This was 2007, when huge banks (too huge to fail, as it turns out) were pooling rotten loans into bonds, rubber-stamping them AAA for chump buyers (your pension fund, perhaps), insuring them through AIG and other suckers, and then betting against them, finding six ways to profit from a security worth nothing.
And inside these banks? Hundred of guys who grew up idolizing Gekko, a character intended by Stone as a warning against Wall Street excess, then adopted by Wall Streeters as a model of how to behave.
So there you have it.
The bubble, the meltdown - it's Stone's fault.
Well, not quite. But it's a strange sort of posterity for Gekko, and for Stone, who's tried to lionize leftist heroes like Fidel Castro and Hugo Chavez, and instead has carved into capitalist Mount Rushmore the slicked-back head of Gordon Gekko.
"You never know what's going to stand the test of time, and I'll take what I can get," Stone said, laughing, on the phone to talk about the "Wall Street 2: Money Never Sleeps," the movie he resisted making for years, then relented when the timing (and the script) became irresistibly ripe.
I ask him if he's ambivalent about Gekko's elevated place in the Stone gallery of Hollywood characters.
"I don't know if he's my most popular character. A lot of people love Tony Montana ['Scarface']. And to me, memorable characters are not the end result. They're a means to an end, the result of a concept or an idea that becomes story. But if they transcend time, so be it."
Stone grew up the son of a Wall Street trader, and from his father absorbed the lesson that private capital, properly deployed, is a public good (a view represented by avuncular Hal Holbrook in the first "Wall Street").
The '87 "Wall Street" ultimately endorsed that view, telling the story of a broker (Charlie Sheen) who comes to see that real investment has more value (if less swag) than manipulation or speculation.
"To me, a critique of capitalism, that was never the subject anyway. I'm a dramatist. My movie was about fathers, sons, temptation, corruption, redemption."
So the Darth Vader of the piece, if you will, was Gekko. It became an Oscar-winning role for Michael Douglas, and Stone reminds us what an unconventional choice he was back then.
"No one saw Michael in that way, at that time. He'd made that movie, 'Screwing The Stone,' or something. But I knew Michael as a producer, as a man of global perspective, sophistication. He had the right slickness."
The result was kind of movie magic that happens when you put the right actor in the right role at the right time, and give him the right lines.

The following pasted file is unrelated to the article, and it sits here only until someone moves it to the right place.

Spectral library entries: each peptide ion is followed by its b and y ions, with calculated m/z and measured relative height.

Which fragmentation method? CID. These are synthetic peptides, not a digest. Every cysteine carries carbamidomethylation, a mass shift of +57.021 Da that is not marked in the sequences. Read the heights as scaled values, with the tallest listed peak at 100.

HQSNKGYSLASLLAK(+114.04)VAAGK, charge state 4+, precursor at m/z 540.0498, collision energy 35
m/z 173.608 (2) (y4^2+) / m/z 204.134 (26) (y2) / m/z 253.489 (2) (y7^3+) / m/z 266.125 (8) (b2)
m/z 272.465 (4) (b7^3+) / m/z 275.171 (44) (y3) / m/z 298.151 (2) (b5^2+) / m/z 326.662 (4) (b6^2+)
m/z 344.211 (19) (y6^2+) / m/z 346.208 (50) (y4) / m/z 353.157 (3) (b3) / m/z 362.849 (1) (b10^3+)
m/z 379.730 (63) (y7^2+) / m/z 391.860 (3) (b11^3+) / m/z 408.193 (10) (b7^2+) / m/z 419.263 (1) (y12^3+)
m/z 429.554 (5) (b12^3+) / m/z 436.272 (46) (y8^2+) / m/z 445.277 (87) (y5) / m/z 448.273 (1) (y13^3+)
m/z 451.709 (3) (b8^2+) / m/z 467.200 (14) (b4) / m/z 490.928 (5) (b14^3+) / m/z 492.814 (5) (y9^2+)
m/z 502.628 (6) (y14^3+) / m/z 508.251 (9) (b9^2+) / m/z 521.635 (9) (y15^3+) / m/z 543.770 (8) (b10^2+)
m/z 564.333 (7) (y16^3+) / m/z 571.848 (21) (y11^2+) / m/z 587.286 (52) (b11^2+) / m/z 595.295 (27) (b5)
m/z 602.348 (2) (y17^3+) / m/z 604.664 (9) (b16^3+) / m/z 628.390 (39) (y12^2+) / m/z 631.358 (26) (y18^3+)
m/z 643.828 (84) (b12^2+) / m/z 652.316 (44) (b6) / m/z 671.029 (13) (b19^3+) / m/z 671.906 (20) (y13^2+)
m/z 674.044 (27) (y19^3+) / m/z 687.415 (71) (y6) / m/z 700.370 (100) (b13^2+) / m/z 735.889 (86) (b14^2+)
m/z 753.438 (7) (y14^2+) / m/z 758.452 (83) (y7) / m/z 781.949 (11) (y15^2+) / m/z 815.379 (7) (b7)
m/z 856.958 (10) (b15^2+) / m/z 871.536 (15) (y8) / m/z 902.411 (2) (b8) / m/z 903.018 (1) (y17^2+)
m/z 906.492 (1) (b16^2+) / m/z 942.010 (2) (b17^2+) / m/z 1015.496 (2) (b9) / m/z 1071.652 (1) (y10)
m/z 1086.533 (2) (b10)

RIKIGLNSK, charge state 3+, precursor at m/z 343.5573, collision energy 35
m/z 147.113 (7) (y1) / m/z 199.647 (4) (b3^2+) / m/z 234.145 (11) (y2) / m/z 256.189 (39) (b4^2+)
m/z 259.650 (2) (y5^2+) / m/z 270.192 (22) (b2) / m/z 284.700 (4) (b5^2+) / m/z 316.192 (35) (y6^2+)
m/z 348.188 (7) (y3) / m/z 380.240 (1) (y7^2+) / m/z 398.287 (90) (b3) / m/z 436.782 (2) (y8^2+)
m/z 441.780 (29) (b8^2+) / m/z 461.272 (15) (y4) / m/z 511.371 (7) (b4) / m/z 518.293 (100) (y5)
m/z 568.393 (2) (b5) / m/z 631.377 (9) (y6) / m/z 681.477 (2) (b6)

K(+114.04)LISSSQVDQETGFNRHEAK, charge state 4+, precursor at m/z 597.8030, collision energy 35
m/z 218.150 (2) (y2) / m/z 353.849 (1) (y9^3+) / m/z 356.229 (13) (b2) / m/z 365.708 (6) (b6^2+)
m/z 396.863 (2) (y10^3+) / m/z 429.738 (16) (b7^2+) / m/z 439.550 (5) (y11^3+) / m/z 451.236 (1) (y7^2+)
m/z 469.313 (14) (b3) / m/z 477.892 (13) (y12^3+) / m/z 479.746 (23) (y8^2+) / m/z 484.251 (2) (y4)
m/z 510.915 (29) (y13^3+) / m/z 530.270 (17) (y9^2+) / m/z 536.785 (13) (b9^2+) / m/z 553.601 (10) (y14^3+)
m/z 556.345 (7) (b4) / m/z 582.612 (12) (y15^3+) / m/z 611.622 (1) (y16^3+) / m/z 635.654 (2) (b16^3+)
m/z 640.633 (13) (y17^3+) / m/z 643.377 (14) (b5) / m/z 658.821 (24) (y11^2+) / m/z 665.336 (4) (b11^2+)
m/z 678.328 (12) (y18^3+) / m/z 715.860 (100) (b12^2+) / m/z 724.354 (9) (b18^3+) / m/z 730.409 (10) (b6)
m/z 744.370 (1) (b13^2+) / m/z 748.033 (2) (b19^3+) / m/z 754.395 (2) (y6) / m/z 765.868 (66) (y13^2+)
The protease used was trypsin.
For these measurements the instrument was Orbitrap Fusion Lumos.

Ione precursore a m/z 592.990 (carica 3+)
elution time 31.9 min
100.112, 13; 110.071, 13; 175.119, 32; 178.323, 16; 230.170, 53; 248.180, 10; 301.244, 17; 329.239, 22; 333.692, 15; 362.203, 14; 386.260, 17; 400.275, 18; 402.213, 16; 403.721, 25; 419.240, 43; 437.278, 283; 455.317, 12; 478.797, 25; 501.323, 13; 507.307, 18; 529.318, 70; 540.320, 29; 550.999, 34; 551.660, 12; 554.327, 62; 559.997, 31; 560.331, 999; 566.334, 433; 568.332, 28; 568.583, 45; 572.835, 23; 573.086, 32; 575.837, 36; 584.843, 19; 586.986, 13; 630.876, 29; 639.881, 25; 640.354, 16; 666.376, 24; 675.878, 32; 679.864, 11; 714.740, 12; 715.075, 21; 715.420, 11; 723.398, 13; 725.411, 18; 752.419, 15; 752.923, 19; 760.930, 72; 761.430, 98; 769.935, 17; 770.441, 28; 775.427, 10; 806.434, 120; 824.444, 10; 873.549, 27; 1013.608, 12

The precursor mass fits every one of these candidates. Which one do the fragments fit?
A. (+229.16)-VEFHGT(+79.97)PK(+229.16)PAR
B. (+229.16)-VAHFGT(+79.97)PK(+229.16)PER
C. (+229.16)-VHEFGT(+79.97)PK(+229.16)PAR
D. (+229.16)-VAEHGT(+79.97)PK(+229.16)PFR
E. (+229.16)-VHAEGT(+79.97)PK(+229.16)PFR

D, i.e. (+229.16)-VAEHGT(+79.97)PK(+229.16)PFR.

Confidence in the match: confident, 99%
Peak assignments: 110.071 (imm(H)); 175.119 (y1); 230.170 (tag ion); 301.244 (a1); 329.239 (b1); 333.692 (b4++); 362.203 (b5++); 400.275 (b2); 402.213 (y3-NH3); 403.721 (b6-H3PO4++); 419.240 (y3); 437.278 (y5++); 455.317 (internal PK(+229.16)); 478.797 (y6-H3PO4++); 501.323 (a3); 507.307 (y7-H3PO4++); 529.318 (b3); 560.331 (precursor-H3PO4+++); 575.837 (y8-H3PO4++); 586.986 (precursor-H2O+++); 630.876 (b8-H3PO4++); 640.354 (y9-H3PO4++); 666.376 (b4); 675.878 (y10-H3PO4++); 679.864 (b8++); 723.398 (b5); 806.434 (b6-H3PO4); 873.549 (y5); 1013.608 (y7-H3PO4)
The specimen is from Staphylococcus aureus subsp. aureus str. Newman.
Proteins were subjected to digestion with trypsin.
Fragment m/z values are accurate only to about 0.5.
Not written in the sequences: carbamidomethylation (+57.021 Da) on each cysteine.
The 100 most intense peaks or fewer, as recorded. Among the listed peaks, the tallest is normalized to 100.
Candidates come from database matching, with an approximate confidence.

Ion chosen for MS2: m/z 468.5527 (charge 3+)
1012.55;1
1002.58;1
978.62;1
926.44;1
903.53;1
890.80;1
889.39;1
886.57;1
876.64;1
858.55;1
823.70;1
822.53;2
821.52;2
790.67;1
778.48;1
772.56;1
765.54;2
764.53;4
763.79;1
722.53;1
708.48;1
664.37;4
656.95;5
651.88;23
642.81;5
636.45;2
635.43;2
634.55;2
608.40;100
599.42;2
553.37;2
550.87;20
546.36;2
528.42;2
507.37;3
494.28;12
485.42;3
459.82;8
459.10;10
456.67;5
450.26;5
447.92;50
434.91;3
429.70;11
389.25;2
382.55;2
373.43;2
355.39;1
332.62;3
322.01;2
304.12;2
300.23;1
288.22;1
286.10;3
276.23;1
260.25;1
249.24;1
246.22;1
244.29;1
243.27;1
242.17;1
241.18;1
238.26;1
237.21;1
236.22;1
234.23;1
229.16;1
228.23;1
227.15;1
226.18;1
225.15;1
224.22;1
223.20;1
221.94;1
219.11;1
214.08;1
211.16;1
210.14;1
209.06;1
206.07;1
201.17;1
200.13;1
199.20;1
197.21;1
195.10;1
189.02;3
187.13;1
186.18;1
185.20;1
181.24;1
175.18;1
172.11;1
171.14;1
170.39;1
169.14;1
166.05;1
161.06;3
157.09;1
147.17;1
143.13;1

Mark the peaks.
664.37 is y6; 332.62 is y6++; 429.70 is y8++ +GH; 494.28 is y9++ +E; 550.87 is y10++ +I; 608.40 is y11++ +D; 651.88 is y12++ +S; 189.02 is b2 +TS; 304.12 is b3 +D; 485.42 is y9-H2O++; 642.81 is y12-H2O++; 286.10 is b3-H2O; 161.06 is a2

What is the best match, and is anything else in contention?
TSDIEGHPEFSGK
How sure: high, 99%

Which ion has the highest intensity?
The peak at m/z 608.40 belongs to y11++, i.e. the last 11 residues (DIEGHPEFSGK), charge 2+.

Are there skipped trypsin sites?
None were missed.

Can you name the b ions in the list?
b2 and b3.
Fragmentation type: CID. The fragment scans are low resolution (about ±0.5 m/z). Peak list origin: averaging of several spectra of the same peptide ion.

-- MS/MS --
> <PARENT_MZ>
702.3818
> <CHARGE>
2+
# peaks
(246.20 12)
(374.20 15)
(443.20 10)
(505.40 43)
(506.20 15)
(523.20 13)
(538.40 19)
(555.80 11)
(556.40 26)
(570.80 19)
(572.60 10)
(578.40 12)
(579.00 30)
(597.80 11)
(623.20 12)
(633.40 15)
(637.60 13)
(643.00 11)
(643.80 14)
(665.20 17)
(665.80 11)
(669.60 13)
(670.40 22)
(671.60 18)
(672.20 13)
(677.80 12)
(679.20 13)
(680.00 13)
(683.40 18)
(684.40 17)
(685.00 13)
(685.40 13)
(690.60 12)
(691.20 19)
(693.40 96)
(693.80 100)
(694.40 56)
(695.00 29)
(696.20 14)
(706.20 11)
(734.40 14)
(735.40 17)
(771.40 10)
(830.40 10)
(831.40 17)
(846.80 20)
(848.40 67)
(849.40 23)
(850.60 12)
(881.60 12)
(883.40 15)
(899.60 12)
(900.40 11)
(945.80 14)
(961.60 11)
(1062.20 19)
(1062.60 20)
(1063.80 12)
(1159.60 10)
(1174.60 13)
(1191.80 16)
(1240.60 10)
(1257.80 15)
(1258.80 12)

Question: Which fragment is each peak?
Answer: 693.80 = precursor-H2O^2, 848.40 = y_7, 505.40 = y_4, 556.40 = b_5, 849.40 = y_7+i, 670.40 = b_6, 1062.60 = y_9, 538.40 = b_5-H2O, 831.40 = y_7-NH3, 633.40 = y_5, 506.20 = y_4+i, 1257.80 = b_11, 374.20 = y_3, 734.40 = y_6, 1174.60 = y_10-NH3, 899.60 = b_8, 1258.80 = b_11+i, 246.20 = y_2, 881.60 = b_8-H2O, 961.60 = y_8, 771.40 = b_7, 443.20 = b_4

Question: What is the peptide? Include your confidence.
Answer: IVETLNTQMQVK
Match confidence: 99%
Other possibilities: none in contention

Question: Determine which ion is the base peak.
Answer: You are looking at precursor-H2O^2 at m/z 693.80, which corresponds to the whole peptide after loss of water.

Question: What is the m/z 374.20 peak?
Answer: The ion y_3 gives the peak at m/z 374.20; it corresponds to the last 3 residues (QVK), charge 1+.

"I'm glad the movie has been remembered," he said. "That's allowed us to make this movie, which is a bookend more than a sequel. We had no interest in a franchise."
Given what Stone and Douglas have meant to each other, creatively and commercially, there's a poignance to Douglas' newly announced battle with cancer at the onset of the "Money" launch.
"This was a sad day," said Stone, speaking from New York, where Douglas showed up to talk with the media. "It's courageous for Michael to come here, despite everything, to talk about his situation, and the film. It means a lot."
The director gave Douglas/Gekko expansive screen time in "Money Never Sleeps," wherein Gekko uses his persona to manipulate the idealistic young man (Shia LaBeouf) who's engaged to his estranged daughter (Carey Mulligan).
"It's like the 1987 movie in that it's about relationships, not money. I had no interest in making a jeremiad about recent Wall Street excess, and anyway, it would have bogged the movie down," he said.
Stone jettisoned a passage about a company modeled after AIG. And he saw merit in the objections of a studio guy who complained the details of the meltdown were too technical.
"The studio was scared of too much arcane information. I had this Fox executive screaming at me . . . 'Who the f-- knows what leverage is? And take out that stuff about the discount window.' "
And he did, though there are distinct echoes of Bear Stearns, Lehman Brothers, Goldman Sachs, and the high-level government bailout. In one scene, a Henry Paulson-ish treasury secretary says the bailout marks the nation's capitulation to a force he'd battled his whole life: socialism.
Stone, on the other hand, has no such prejudice. He's been given much grief for his sympathetic documentary portraits of left-wing dictators Castro and Chavez, and seemed eager to talk about the controversy.
More so than me. I said I could not get past the obvious contradiction that an activist-artist like Stone, working in Cuba or Venezuela, would be in jail or deported or worse.
"I understand why you can't get past it, but I can," he said, laughing.
Stone said that if Castro, for example, were to tolerate free expression, anti-Castro dissent would be lavishly underwritten by the CIA, and blown out of all proportion.
OK, but would that make the dissenters' critiques any less legitimate?
"You have to look at it from Castro's perspective, from the prospective of a guy whom the CIA has tried to kill 25 times," he said.
Maybe Stone, an on-set dictator and survivor himself, has an affinity for guys who simply won't go away.
Gekko, Stone, Castro - maybe it's ego that never sleeps.